October 24, 2019
President Trump’s New Trade Deal with China
President Trump has been negotiating a trade deal with China since he took office in early 2017. This month, he announced that “phase one” of the deal is nearly complete – a deal that President Trump and President Xi are expected to sign formally at the Asia-Pacific Economic Cooperation summit in November. While full details are not yet available, reports indicate that the agreement is mostly a Chinese pledge to increase purchases of U.S. agriculture goods – a beneficial development for U.S. farmers, but hardly worth the years-long tariff escalation between the United States and China.
The agreement has a few components. First, China agreed to purchase $40 to $50 billion of U.S. agricultural products each year, including 20 million metric tons of soybeans. This pledge is significant: Soybean exports have fallen significantly in the wake of President Trump’s trade war with China, with Brazil replacing the United States as China’s top supplier of soybeans. For perspective, before the president’s tariffs, China purchased half of all U.S. soybean exports, totaling an average of 30 to 35 million metric tons annually. While this agreement is a positive step forward, it falls short of fully restoring the Chinese market access that U.S. farmers have lost due to U.S. tariffs and Chinese retaliation.
The deal also reportedly covers technology, currency, and financial services, and additionally includes a Chinese pledge to purchase Boeing aircrafts. There is little information available on these provisions, so they are difficult to assess. The agreement on technology is likely aimed at reforming unfair Chinese trade practices such as intellectual property (IP) theft and forced technology transfer, while the provisions on financial services are likely to ease market access restrictions in China that harm U.S. banks and credit card companies. Both are worthy negotiating goals. It remains to be seen whether the United States has been able to negotiate anything substantial, or even enforceable, without the help of the international community or World Trade Organization.
There is also no available information on how the deal addressed Chinese currency management. Earlier this year, the United States formally designated China a currency manipulator, the first time a designation of this kind has been made since 1998. Reports suggest that the United States may rescind that designation as a part of the deal with China. Alternatively, there may have been a symbolic agreement to bar Chinese currency manipulation moving forward. It is doubtful, however, that any agreement on currency would be enforceable. An enforceable agreement on currency manipulation would likely expose the United States to penalties if the Federal Reserve conducts expansionary monetary policies of any kind that lower the value of the dollar – such as its recent decision to lower interest rates.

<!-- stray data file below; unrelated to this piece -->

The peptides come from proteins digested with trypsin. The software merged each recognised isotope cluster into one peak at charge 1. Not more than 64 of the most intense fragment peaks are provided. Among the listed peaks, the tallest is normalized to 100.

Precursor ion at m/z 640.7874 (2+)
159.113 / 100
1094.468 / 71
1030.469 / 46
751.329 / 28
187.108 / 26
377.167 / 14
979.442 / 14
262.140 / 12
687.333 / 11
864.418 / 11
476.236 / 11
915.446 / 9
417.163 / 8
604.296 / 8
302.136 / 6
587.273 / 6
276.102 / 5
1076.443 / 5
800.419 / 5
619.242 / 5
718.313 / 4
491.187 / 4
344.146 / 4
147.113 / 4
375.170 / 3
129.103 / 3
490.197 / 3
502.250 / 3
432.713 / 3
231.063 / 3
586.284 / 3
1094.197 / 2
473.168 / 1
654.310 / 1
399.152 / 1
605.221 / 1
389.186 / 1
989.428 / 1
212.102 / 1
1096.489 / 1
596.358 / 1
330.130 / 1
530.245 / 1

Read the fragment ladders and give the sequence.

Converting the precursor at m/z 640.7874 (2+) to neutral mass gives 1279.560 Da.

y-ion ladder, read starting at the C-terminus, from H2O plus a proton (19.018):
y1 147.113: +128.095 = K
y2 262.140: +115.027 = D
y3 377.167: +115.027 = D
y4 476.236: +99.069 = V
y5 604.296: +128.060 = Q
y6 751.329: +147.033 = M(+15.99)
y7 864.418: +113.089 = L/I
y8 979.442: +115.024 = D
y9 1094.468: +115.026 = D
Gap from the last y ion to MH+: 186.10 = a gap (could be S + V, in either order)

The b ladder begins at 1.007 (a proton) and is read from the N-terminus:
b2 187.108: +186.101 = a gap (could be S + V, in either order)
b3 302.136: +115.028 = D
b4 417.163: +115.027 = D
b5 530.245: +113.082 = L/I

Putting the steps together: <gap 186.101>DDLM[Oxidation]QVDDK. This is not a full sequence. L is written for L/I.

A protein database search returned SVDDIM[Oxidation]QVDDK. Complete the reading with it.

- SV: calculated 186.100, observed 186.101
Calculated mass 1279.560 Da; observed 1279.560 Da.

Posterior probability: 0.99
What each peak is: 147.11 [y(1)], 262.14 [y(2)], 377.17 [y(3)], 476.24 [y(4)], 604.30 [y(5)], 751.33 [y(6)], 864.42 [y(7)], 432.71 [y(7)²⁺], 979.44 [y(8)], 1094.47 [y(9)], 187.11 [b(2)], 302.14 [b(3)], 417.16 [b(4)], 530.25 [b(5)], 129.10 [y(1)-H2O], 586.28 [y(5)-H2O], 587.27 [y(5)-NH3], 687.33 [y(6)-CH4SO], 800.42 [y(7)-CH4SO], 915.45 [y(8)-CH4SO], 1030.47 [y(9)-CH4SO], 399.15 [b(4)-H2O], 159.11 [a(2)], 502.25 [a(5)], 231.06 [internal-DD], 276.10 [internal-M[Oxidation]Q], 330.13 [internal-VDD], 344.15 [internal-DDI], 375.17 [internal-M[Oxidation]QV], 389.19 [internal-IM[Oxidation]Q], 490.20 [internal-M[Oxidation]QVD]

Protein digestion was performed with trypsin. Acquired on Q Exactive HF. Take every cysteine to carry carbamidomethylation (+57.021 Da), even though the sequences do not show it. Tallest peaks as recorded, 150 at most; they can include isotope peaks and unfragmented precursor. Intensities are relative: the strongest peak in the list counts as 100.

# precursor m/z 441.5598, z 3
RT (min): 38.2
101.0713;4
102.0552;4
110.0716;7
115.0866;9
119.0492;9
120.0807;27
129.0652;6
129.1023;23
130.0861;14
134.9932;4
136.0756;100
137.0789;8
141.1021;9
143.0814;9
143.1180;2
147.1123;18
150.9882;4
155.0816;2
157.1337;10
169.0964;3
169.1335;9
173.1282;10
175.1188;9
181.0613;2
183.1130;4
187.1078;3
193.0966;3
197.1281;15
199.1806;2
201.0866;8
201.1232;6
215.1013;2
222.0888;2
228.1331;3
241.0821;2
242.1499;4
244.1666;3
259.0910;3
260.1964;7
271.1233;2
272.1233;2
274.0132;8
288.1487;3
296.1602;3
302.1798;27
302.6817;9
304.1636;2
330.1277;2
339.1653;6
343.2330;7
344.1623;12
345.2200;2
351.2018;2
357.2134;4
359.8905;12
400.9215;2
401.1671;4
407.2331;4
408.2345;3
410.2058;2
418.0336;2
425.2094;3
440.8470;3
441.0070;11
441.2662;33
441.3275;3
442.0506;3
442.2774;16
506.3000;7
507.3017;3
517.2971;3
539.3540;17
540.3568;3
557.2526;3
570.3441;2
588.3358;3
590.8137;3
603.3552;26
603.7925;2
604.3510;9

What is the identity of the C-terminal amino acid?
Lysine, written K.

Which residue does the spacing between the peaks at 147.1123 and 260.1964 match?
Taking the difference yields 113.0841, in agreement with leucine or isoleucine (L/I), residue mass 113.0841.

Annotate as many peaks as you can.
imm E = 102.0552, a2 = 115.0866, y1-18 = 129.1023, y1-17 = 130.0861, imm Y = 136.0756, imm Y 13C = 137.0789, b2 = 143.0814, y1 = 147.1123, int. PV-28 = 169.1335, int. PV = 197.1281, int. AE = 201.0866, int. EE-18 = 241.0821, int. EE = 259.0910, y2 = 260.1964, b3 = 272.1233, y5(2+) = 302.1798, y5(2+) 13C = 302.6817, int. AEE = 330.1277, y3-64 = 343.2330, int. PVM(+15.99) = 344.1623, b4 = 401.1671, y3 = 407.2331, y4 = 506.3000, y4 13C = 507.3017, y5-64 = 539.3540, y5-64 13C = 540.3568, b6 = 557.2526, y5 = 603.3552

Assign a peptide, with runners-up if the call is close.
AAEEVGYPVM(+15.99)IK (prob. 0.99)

The last part of the deal involves a pledge from President Trump to halt a planned tariff increase on roughly $250 billion of Chinese goods previously scheduled to go into effect on October 15. To date, the president has imposed or ordered tariffs on essentially all U.S. imports from China, valued at roughly $530 billion annually. These tariffs increase nationwide consumer costs by over $100 billion per year – increasing prices for U.S. consumers and raising the cost of intermediate goods, which increases the cost of domestic production. President Trump’s decision to halt the next tariff increase on China will prevent costs from rising for Americans by roughly another $10 billion per year.
President Trump’s tariffs are not a good negotiating tactic, as demonstrated by recent history. They harm the U.S. economy and have been met with retaliation at every turn. By reversing the president’s next planned tariff increase, the “phase one” trade deal with China will benefit American consumers. But the main benefits of this agreement, larger agriculture and aircraft purchases, are not large enough to justify the years of global tensions that President Trump’s trade policy has caused. Further, any successful deal with China must also meaningfully tackle issues, such as Chinese IP theft, that have plagued the global trading system for decades. These issues will hopefully be addressed in future talks, but they are unlikely to be resolved with bilateral negotiations alone.